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January 24, 2005   Email to Friend 

EPA ANNOUNCES AIR QUALITY COMPLIANCE AGREEMENT FOR AFOs
Debra Davis
(334) 613-4686
January 24, 2005

The National Pork Producers Council (NPPC), working with representatives of the egg production, dairy, and poultry industries, has finalized a major consent agreement with the U.S. Environmental Protection Agency (EPA).

A key part of this agreement is a two-year benchmark study of the air emissions from livestock and poultry operations across the country. Based on the findings of the study, EPA will set national air policies, identify farm emissions thresholds, and then regulate excessive levels.

"National restrictions on air emissions will lower air emissions from livestock and poultry farms across the country," said NPPC President Keith Berry, a pork producer from Greencastle, Ind. According to Dave Roper, chairman of NPPC's Environment Committee and a member of the U.S. Department of Agriculture's federal advisory committee on agricultural air emissions, before these policy changes can happen both farmers and regulators need to know how the air laws apply to farms of different size, design and location.

"EPA officials in both the Clinton and Bush Administrations and scientists of the National Academy of Sciences agreed that sound scientific data was missing to enforce the current air laws," said Roper, a pork producer from Kimberly, Idaho. "Many believe that federal and state air regulators currently lack the information needed to correctly interpret current laws for animal production. Climate, animal numbers and age, and farm management are all key variables that affect emissions. Until science interprets these factors, livestock producers are at a loss to know if the laws apply to their farms."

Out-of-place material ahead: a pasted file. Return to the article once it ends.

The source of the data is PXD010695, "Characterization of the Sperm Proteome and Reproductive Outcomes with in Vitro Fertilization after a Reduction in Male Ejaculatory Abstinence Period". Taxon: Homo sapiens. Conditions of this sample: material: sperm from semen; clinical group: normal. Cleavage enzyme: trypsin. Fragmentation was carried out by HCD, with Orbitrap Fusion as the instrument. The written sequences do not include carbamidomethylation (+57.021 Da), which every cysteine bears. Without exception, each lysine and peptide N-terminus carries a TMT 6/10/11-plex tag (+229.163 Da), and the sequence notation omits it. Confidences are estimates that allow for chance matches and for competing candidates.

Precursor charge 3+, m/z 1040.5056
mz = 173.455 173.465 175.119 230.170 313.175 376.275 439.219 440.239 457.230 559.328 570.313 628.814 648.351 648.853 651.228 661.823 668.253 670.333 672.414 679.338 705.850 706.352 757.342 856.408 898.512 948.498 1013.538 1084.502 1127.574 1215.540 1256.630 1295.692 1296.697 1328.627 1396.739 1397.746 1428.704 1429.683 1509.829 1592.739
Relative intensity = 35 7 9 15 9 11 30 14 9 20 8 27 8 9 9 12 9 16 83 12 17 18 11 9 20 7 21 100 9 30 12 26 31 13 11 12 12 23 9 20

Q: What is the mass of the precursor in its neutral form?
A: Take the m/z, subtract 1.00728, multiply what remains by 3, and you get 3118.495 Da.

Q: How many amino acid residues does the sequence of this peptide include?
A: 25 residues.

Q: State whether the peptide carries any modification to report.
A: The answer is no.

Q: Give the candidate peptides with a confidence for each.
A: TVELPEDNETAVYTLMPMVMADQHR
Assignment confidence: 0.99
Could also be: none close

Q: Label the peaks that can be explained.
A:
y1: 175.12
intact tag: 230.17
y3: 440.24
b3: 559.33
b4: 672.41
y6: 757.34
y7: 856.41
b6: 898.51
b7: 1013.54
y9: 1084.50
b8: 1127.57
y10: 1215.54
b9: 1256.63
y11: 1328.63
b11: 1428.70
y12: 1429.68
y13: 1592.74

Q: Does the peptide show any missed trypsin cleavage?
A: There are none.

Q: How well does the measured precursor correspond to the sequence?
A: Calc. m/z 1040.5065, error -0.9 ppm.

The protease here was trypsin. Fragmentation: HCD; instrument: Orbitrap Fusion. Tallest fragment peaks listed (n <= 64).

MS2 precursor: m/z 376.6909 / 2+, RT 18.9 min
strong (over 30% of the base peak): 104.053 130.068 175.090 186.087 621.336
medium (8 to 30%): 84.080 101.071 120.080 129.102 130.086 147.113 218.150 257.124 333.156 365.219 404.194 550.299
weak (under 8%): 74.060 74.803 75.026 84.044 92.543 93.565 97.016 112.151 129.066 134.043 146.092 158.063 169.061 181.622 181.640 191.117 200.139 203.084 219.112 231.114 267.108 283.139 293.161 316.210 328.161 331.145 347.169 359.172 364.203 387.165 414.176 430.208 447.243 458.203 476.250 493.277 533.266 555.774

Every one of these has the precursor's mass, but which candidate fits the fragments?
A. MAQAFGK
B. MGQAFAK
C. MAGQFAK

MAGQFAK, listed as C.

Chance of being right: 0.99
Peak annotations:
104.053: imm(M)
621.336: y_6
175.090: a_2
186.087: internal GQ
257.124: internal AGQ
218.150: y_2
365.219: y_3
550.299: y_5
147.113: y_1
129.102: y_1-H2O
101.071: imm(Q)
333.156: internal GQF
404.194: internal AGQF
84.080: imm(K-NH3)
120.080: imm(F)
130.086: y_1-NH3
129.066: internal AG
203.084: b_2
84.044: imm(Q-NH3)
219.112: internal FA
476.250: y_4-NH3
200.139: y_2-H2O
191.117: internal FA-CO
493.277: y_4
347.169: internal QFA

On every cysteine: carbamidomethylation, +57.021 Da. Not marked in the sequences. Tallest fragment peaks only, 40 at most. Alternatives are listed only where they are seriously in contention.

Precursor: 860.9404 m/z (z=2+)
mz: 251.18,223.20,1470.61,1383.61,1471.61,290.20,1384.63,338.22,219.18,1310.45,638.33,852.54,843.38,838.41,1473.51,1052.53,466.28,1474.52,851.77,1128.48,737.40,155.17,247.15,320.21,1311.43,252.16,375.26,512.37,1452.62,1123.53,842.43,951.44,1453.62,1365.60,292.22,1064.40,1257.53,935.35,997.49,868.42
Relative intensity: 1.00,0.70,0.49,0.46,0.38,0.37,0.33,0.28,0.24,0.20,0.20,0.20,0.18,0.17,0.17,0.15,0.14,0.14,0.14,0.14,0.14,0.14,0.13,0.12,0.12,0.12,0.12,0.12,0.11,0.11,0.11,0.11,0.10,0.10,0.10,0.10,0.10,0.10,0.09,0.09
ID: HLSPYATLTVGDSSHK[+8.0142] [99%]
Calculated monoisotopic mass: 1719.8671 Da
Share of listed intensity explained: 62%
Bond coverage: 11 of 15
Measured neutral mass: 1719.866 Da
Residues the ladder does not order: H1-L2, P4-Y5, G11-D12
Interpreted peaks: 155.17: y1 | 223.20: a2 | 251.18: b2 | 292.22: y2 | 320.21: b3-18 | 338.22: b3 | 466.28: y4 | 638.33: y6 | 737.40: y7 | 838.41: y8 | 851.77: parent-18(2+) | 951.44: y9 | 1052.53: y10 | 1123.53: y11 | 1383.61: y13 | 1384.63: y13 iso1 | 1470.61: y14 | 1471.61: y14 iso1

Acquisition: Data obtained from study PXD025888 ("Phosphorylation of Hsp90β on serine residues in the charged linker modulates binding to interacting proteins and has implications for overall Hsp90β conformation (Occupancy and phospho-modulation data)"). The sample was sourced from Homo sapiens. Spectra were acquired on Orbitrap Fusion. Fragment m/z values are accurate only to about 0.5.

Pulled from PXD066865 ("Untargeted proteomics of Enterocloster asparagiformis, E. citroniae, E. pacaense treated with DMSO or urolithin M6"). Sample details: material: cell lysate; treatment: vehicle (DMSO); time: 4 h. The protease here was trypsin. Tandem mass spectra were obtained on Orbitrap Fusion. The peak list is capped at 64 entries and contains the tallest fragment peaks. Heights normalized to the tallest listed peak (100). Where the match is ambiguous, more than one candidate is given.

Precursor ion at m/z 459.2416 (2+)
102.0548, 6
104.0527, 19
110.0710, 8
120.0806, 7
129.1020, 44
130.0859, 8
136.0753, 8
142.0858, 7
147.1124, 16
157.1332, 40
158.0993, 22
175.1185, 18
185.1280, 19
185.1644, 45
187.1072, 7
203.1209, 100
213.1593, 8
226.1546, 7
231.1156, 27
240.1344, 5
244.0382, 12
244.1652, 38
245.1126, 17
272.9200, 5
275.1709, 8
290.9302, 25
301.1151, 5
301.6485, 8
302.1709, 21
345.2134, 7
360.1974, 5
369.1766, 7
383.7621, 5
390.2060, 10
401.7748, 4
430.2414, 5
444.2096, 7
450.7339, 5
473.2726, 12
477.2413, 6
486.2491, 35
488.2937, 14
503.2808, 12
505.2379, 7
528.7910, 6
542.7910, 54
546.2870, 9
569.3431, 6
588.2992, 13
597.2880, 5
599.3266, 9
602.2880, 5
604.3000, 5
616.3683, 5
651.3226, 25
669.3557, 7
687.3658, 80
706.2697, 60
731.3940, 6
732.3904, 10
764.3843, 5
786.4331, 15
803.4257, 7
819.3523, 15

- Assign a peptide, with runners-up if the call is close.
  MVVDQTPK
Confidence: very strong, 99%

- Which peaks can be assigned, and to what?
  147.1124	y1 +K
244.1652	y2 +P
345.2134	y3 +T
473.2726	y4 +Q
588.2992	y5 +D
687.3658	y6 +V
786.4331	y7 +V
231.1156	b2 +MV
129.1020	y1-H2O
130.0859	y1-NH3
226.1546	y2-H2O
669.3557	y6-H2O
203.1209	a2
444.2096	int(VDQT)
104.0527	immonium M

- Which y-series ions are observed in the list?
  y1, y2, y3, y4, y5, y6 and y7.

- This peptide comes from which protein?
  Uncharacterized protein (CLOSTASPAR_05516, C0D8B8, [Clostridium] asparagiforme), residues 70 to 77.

A second part of this agreement provides legal protections for past emissions if participating pork producers meet all the requirements of the agreement and fully comply with the subsequent regulatory policies for applicable requirements. Only producers who sign the consent agreement with EPA and pay a nominal penalty are released from potential liability for past violations that may have occurred prior to the new air policies.

"All producers, whether they signed the agreement or not, will be subject to applicable permitting, emissions reporting and other compliance requirements once the data are analyzed and EPA publishes new national livestock air emissions standards," Roper said.

Leading university scientists will conduct the EPA-approved study, using the most modern equipment and approved methods. Purdue University will manage the study, oversee quality assurance, financial accounting, and provide status reports to EPA, industry and the general public.

The study will gather data relative to the thresholds of the Clean Air Act (CAA), the Comprehensive Environmental Response, Compensation and Liability Act (CERCLA) and the Emergency Planning and Community Right-to-Know Act (EPCRA). NPPC intends to host a series of six sign-up meetings for producers across the country in the coming weeks.

NPPC will follow-up this announcement in coming days by hosting four regional meetings for pork producers in Raleigh, N.C.; Indianapolis, Ind.; Des Moines, Iowa and Kansas City, Mo. For more information, visit NPPC's website at www.nppc.org.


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